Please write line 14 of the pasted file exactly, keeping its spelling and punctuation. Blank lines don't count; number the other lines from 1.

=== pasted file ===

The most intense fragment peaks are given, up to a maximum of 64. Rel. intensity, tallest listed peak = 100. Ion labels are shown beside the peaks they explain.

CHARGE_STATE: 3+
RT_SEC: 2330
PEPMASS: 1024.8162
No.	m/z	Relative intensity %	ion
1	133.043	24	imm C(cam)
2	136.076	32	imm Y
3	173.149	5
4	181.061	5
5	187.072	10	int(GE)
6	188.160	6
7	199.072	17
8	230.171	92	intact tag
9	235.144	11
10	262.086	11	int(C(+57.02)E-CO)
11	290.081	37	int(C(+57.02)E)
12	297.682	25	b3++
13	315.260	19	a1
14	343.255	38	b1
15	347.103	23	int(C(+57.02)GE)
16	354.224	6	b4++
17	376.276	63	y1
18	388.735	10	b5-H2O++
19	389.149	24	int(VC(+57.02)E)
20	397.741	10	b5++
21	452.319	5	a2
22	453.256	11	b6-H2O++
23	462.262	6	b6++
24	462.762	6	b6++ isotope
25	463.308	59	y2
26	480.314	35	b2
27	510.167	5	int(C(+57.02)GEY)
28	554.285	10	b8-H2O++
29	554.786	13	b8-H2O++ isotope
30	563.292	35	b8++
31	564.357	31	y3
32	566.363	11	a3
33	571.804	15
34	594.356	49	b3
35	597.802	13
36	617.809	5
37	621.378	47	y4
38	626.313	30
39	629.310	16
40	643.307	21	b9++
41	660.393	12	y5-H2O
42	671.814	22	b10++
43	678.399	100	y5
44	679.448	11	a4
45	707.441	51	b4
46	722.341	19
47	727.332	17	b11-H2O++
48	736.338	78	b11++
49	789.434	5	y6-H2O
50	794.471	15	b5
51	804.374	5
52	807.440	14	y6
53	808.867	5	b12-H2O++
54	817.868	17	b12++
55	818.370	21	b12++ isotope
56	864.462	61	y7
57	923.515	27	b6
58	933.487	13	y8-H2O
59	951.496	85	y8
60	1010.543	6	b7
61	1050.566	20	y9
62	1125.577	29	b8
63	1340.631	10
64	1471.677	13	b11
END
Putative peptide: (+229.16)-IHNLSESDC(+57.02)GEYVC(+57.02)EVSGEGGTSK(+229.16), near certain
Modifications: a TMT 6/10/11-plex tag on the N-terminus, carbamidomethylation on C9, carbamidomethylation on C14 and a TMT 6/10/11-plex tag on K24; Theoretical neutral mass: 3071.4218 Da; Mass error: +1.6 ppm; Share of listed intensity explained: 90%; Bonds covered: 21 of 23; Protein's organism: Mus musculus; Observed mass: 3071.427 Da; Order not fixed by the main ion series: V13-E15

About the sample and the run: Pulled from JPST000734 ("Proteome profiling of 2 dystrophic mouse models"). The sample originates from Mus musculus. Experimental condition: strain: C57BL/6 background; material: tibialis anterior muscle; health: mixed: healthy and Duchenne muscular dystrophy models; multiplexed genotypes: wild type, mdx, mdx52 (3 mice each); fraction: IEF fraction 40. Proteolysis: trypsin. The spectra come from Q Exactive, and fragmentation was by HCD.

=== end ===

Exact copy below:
9	235.144	11